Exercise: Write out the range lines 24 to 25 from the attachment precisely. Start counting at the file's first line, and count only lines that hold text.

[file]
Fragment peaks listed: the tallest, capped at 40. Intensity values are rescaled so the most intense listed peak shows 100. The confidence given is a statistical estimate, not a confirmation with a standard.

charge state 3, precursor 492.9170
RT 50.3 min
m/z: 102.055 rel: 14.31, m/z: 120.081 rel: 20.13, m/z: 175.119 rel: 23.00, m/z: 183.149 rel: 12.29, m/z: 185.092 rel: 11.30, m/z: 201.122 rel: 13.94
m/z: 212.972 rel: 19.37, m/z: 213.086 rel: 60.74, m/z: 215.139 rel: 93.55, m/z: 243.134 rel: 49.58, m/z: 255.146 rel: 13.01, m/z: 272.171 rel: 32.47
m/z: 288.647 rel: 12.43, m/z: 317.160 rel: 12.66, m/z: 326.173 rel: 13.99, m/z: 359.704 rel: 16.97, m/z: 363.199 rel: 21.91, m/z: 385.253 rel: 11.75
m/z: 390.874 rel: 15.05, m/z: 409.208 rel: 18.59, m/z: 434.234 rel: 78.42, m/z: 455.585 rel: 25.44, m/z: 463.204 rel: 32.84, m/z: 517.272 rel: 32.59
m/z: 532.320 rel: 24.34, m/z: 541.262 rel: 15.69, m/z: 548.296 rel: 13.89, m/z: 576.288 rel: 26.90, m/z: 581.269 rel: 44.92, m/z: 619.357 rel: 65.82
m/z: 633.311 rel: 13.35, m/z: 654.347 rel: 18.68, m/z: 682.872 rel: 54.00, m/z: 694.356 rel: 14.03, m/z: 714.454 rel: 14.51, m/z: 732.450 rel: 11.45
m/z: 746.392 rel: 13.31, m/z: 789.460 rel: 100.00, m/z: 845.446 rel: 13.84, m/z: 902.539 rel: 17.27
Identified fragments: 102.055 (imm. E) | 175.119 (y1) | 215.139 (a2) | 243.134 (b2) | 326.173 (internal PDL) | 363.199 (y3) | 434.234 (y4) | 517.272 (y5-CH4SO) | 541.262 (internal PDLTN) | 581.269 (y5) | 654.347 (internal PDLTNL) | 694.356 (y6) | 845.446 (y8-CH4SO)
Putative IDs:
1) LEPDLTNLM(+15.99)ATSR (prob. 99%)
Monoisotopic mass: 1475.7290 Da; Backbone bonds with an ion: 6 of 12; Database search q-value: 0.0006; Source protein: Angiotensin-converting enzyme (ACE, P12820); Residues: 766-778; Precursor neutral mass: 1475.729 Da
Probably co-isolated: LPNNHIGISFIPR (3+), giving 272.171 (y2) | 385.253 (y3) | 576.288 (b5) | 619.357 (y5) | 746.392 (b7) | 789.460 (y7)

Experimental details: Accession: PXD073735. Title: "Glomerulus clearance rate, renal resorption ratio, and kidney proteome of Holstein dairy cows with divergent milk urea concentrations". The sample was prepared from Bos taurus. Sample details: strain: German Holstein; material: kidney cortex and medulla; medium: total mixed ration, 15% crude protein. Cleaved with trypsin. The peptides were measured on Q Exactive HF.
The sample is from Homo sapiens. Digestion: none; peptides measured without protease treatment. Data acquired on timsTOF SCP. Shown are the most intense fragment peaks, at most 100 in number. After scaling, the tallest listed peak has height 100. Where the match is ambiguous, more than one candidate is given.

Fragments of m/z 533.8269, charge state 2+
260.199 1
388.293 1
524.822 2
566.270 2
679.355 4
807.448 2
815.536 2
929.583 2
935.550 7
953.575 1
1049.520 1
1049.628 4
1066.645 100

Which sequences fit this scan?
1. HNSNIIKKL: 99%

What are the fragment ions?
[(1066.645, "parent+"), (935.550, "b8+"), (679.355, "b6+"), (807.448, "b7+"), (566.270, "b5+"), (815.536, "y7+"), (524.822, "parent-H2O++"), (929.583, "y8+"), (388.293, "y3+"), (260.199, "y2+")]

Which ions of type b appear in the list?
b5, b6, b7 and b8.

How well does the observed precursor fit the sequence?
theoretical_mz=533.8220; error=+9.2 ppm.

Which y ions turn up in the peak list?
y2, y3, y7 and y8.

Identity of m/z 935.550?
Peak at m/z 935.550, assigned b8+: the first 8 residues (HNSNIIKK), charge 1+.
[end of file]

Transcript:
807.448 2
815.536 2